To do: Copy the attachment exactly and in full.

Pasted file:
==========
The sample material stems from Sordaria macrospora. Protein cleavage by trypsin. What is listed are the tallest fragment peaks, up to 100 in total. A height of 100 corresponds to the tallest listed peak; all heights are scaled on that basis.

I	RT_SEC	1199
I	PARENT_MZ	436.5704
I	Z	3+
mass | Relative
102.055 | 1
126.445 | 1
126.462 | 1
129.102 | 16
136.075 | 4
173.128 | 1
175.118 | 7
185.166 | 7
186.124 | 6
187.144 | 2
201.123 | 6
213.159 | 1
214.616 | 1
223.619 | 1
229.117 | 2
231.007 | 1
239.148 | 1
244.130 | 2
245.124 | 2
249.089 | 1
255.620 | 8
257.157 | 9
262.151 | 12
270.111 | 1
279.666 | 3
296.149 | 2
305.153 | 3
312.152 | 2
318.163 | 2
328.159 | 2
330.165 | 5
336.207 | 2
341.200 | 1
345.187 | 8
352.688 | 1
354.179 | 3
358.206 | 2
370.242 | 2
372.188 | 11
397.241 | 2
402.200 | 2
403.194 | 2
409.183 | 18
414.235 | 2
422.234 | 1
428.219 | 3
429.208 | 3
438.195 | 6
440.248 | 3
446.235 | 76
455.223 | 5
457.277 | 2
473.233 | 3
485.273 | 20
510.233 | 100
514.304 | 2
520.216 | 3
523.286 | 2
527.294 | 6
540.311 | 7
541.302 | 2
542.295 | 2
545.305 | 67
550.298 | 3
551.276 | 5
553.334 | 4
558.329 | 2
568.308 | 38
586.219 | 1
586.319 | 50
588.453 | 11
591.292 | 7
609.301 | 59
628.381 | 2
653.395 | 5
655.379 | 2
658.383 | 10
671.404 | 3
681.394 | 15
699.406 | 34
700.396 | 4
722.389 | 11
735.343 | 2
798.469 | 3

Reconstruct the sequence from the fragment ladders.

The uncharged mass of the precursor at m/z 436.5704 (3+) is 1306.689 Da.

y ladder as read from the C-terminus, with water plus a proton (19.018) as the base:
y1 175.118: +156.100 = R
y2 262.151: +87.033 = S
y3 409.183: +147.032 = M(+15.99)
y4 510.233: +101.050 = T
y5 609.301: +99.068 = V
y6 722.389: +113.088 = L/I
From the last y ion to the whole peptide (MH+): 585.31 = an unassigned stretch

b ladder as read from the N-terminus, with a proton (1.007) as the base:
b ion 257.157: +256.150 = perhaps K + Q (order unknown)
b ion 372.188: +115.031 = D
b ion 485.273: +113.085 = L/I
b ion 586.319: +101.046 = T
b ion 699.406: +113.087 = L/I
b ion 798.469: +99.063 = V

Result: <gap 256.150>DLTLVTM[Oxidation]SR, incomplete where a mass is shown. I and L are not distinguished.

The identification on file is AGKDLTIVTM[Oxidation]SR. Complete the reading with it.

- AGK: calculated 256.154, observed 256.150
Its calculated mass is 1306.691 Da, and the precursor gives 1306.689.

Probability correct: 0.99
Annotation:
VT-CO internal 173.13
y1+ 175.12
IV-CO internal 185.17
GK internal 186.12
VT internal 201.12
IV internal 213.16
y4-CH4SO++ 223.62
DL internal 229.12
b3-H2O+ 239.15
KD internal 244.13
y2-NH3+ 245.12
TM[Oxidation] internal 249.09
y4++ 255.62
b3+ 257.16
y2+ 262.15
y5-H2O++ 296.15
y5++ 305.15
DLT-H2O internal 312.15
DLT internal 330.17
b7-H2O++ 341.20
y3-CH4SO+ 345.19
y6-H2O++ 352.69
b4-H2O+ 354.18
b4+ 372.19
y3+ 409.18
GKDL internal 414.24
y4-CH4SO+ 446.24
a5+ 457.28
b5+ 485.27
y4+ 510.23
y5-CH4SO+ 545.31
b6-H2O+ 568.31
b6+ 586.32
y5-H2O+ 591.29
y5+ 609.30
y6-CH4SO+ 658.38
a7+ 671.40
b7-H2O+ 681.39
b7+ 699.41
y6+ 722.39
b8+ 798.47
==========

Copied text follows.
The sample material stems from Sordaria macrospora. Protein cleavage by trypsin. What is listed are the tallest fragment peaks, up to 100 in total. A height of 100 corresponds to the tallest listed peak; all heights are scaled on that basis.

I	RT_SEC	1199
I	PARENT_MZ	436.5704
I	Z	3+
mass | Relative
102.055 | 1
126.445 | 1
126.462 | 1
129.102 | 16
136.075 | 4
173.128 | 1
175.118 | 7
185.166 | 7
186.124 | 6
187.144 | 2
201.123 | 6
213.159 | 1
214.616 | 1
223.619 | 1
229.117 | 2
231.007 | 1
239.148 | 1
244.130 | 2
245.124 | 2
249.089 | 1
255.620 | 8
257.157 | 9
262.151 | 12
270.111 | 1
279.666 | 3
296.149 | 2
305.153 | 3
312.152 | 2
318.163 | 2
328.159 | 2
330.165 | 5
336.207 | 2
341.200 | 1
345.187 | 8
352.688 | 1
354.179 | 3
358.206 | 2
370.242 | 2
372.188 | 11
397.241 | 2
402.200 | 2
403.194 | 2
409.183 | 18
414.235 | 2
422.234 | 1
428.219 | 3
429.208 | 3
438.195 | 6
440.248 | 3
446.235 | 76
455.223 | 5
457.277 | 2
473.233 | 3
485.273 | 20
510.233 | 100
514.304 | 2
520.216 | 3
523.286 | 2
527.294 | 6
540.311 | 7
541.302 | 2
542.295 | 2
545.305 | 67
550.298 | 3
551.276 | 5
553.334 | 4
558.329 | 2
568.308 | 38
586.219 | 1
586.319 | 50
588.453 | 11
591.292 | 7
609.301 | 59
628.381 | 2
653.395 | 5
655.379 | 2
658.383 | 10
671.404 | 3
681.394 | 15
699.406 | 34
700.396 | 4
722.389 | 11
735.343 | 2
798.469 | 3

Reconstruct the sequence from the fragment ladders.

The uncharged mass of the precursor at m/z 436.5704 (3+) is 1306.689 Da.

y ladder as read from the C-terminus, with water plus a proton (19.018) as the base:
y1 175.118: +156.100 = R
y2 262.151: +87.033 = S
y3 409.183: +147.032 = M(+15.99)
y4 510.233: +101.050 = T
y5 609.301: +99.068 = V
y6 722.389: +113.088 = L/I
From the last y ion to the whole peptide (MH+): 585.31 = an unassigned stretch

b ladder as read from the N-terminus, with a proton (1.007) as the base:
b ion 257.157: +256.150 = perhaps K + Q (order unknown)
b ion 372.188: +115.031 = D
b ion 485.273: +113.085 = L/I
b ion 586.319: +101.046 = T
b ion 699.406: +113.087 = L/I
b ion 798.469: +99.063 = V

Result: <gap 256.150>DLTLVTM[Oxidation]SR, incomplete where a mass is shown. I and L are not distinguished.

The identification on file is AGKDLTIVTM[Oxidation]SR. Complete the reading with it.

- AGK: calculated 256.154, observed 256.150
Its calculated mass is 1306.691 Da, and the precursor gives 1306.689.

Probability correct: 0.99
Annotation:
VT-CO internal 173.13
y1+ 175.12
IV-CO internal 185.17
GK internal 186.12
VT internal 201.12
IV internal 213.16
y4-CH4SO++ 223.62
DL internal 229.12
b3-H2O+ 239.15
KD internal 244.13
y2-NH3+ 245.12
TM[Oxidation] internal 249.09
y4++ 255.62
b3+ 257.16
y2+ 262.15
y5-H2O++ 296.15
y5++ 305.15
DLT-H2O internal 312.15
DLT internal 330.17
b7-H2O++ 341.20
y3-CH4SO+ 345.19
y6-H2O++ 352.69
b4-H2O+ 354.18
b4+ 372.19
y3+ 409.18
GKDL internal 414.24
y4-CH4SO+ 446.24
a5+ 457.28
b5+ 485.27
y4+ 510.23
y5-CH4SO+ 545.31
b6-H2O+ 568.31
b6+ 586.32
y5-H2O+ 591.29
y5+ 609.30
y6-CH4SO+ 658.38
a7+ 671.40
b7-H2O+ 681.39
b7+ 699.41
y6+ 722.39
b8+ 798.47